A Young Man with Henoch-Schönlein Purpura

Author: V. Dimov, M.D., Assistant Professor, University of Chicago
Reviewer: S. Randhawa, M.D.

A 31-year-old Caucasian male is admitted to the hospital with a 10-day history lower extremities rash and hands and feet swelling. He had upper respiratory tract infection before his current symptoms started.

A biopsy of skin lesions at an outside hospital shows leukoclastic vasculitis. All his other laboratory results are normal, including ESR, CRP, UA, CBC, CMP.

He is requesting a second opinion.

Past medical history (PMH)



Celecoxib (Celebrex) 200 mg po daily started 5 days ago.

Physical examination

Afebrile, VSS.
Chest: CTA (B).
CVS: Clear S1S2.
Abdomen: Soft, NT, ND, +BS.
Extremities: edema of hands and feet (figure 1), purpura of lower extremities (figures 2, 3).

Figure 1. Edema of hands and feet (click to enlarge the image).

Figures 2, 3. Purpura and edema of lower extremities (click to enlarge the images).

What tests would you order?

CBC, CMP, UA, ESR, CRP are all normal.
X-rays of hands are normal.

What is the likely diagnosis?

Henoch-Schönlein Purpura (HSP).

What test would you order to help confirm the diagnosis?

Throat culture
GC/Chlamydia probe
Stool guaiac x 2

What happened?

IgA level was elevated: IgA 516 mg/dL (lower limit 78, upper limit 391). ASO was elevated but the the throat culture was negative. The rest of the tests were normal.

Rheumatology and ID consults confirmed the diagnosis of Henoch-Schönlein purpura.

On hospital day 2, the purpura and swelling started to resolve. The patient felt much better and was discharged home with Celecoxib (Celebrex) 200 mg po qd and follow-up with rheumatology in 3-4 weeks. He was scheduled to have UA and BMP at that time to monitor for development of HSP-related renal disease.

Final diagnosis

Henoch-Schönlein purpura.

What did we learn from this case?

Henoch-Schönlein purpura (HSP) is a self-limited systemic vasculitis. It is characterized by 4 clinical syndromes:

1. Palpable purpura in the absence of thrombocytopenia or coagulopathy. Develops in 100% of patients.
2. Arthritis/arthralgia in 45-75% of patients. Second most common manifestation of HSP.
3. Abdominal pain in 50%, GI bleeding (often occult) in 20-30% of patients.
4. Renal disease in 20-50%.

Our patient fulfilled 2 of the 4 ARA criteria for the classification of HSP:

1. Palpable purpura

2. Age 20 or younger at disease onset
3. Bowel angina
4. Wall granulocytes on biopsy

HSP is an immune-mediated vasculitic disorder that is suspected to be triggered by an IgA-mediated response to an antigen. Serum IgA levels are elevated in 50 to 70% of patients with HSP, which was also observed in our patient.

The increased frequency of peripheral Th17 cells and serum IL-17 levels are shown in childhood HSP that may in part contribute to vascular inflammation, suggesting cellular immunity is likely to be involved in the process of HSP (Ped Allergy Immunology, 2011).

HSP is uncommon in adults but when it develops, adult patients are at increased risk for renal involvement which may lead to CKD in 10% and end-stage renal disease in additional 10%.

Treatment of HSP generally consists of NSAIDs for arthritis/arthralgia. Glucocorticosteroids may be beneficial in patients with abdominal pain. There is no proven treatment for prevention of progression of renal disease.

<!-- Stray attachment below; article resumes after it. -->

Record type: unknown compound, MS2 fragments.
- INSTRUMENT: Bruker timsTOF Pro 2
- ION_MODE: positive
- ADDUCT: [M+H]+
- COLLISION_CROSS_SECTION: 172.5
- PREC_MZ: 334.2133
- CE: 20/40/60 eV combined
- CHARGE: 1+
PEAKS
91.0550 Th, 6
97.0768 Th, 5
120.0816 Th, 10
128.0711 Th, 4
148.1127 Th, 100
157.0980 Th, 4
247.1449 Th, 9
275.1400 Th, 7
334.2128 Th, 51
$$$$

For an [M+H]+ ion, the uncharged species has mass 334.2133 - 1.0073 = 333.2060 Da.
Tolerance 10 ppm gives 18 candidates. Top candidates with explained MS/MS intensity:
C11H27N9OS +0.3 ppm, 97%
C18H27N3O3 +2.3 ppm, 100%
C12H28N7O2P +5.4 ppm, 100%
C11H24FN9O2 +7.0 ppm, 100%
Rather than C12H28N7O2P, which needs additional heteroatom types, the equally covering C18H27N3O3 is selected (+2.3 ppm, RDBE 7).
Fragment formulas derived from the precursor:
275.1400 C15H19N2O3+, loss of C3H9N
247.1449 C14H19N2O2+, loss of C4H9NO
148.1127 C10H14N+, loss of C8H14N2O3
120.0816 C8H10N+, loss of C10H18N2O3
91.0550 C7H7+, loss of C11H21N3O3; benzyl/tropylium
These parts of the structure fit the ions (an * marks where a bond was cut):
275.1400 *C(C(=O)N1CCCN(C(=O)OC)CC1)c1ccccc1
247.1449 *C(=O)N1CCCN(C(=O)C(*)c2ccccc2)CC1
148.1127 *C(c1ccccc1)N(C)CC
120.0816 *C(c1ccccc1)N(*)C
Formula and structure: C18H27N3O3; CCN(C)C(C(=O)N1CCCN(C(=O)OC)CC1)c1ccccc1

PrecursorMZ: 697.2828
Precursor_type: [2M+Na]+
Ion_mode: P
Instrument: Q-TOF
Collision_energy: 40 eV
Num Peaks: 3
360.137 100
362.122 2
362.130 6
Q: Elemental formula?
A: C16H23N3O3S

Henoch - Schönlein Purpura (HSP) Mnemonic

HSP = 10 P

PRESSURE -- increased blood pressure


Henoch-Schönlein Purpura: A Review. American Family Physician, 1998.
Henoch-Schönlein Purpura. eMedicine.
Management of Henoch-Schönlein purpura.
Clinical manifestations and diagnosis of Henoch-Schönlein purpura.

Related Reading

Interesting Case of Adult Henoch-Schonlein Purpura. Renal Fellow Network, 2009.
HSP. The 5-Minute Clinical Consult, 2007 By Frank J. Domino.
HSP. Differential diagnosis in internal medicine: from symptom to diagnosis By Walter Siegenthaler.
Henoch-Schönlein Purpura - JAMA Patient Page, 2012.

Note: The patient agreed to provide the photos for this publication and to the use of the text and images for online education.

Published: 08/19/2006
Updated: 01/26/2012


  1. Interesting case ..
    and really a great blog ..

    Thanks a lot.

    Mohammad, KSA.

  2. I developed HSP about one month after my 58th birthday.
    I know I am a rare case, but I suggest you never stress too much the age criteria when diagnosing.
    A better criteria would be to check for raised blood pressure levels.
    HSP often causes elevated BP. My BP is normally "perfect" I am told, but was high when I visited the hospital emergency room at the conditions onset.
    I am disappointed BP was omitted from the above list of criteria.
    Not ashamed to be different, I am apparently the perpetual adolescent I have always claimed to be.

  3. That prior comment about my bout of HSP was listed as anonymous because I didn't wish to screw any longer with the "profile" criteria necessary to post a message.
    But if any one has knowledge of any sufferer of HSP who was older than a good whiskey at the onset of symptoms I would appreciate some details as to the lingering affects such as swollen joints and arthritic pains.
    A year after the fading of the rashes, raised welts and open sores my lower legs are discolored, and the stiffness and pains in the joints persist. Thankfully, my kidneys were only slightly and briefly affected, though my good doctor is still vigilant.
    I can be reached at acp.design@yahoo.com

  4. i got mine when i was in 1st grade and have never gotten it again and i am 13

  5. good case to review...

  6. I got mine when I was pregnant and I was 34 years old and have never gotten it again

  7. good case .. real patients commenting ... fantastic ...